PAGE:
Ireland in Prehistory
Ireland in Prehistory by Michael Herity and George Eogan.
First published in 1977, Ireland in Prehistory was written primarily
for university level students. However the general reader should
also find the story of prehistoric Ireland of interest.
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- The Background, Geographical and Historical
- Stone Age Beginnings: Hunter-Fishers and First Farmers
- The Boyne Culture: Passage Grave Builders in Ireland and Britain
- Late Neolithic: Single Burials, New Technology and First Central European Contacts
- Beaker Peoples and the Beginnings of a New Society
- Food Vessel People: Consolidation of the Single Grave Culture
- Urn People: Further Arrivals and New Developments
- Industrial Changes Late Second-Early First Millennia
- Later Prehistoric Events: The Iron Age and the Celts
Though the last forty years have seen a great acceleration in
archaeological discovery in Ireland, no work of synthesis covering the
whole prehistoric period in the island has appeared since the publication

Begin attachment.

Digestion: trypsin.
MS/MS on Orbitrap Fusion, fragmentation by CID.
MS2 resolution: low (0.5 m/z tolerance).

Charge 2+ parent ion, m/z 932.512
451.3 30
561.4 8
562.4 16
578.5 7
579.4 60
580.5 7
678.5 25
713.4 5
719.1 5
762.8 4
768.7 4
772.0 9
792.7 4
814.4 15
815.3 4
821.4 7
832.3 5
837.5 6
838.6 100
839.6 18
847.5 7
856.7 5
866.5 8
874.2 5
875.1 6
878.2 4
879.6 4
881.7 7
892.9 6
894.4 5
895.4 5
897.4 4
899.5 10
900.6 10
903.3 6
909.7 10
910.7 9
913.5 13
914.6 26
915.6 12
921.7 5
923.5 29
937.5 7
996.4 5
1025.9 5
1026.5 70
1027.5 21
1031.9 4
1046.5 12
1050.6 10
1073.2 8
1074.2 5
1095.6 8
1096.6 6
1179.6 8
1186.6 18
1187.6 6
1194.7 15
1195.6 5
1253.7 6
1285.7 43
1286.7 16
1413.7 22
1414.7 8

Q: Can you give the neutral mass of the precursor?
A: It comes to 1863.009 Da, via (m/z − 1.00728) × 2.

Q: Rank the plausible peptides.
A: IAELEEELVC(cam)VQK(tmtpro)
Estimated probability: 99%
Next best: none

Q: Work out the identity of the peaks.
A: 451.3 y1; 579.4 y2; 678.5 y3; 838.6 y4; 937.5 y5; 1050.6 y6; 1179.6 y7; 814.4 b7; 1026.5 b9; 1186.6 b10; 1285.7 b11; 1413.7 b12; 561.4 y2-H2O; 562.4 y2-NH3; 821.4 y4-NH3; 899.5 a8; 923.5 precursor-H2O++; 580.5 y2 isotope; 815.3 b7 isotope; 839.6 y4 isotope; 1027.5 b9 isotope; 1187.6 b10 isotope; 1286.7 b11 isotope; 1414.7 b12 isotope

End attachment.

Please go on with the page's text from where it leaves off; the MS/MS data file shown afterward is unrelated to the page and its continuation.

of Raftery's Prehistoric Ireland in 1951.
Irish archaeologists have been very active in this period however; a growing body of professional workers
- there are now forty-five - have been accumulating a formidable body of
primary evidence from both field and museum studies. Chance discovery and
planned excavation have both contributed their share of information.
The present work was conceived from the realization that a general prehistory
was needed to order the large body of fact and to provide new orientations.
Though this book is designed primarily to serve the large numbers of young
people who are now studying archaeology in our universities, it is hoped
that the general reader also will find the story of prehistoric Ireland
told in its pages of interest.
The writers both specialize in the prehistoric period: Herity's work is
related mainly to the Neolithic, and he has written chapters 1-4 and 11;
Eogan's work centres upon the later Bronze Age, and he has written chapters
5-10. The material presented in a book of this kind is inevitably only a
selection, and both writers are well aware that alternative selections of
material and other interpretations can be put forward, particularly in the
areas in which they are not specialists. It is hoped, however, that the
present compilation will at least have indicated Ireland's wealth of
prehistoric material and raised new questions about pre-Christian Ireland.
The writers are indebted to their colleagues in the Department of
Archaeology at University College, Dublin, for their willingness to discuss
numerous points during the writing of the book. The bibliography is an
eloquent tribute to the work of individual prehistorians in Ireland.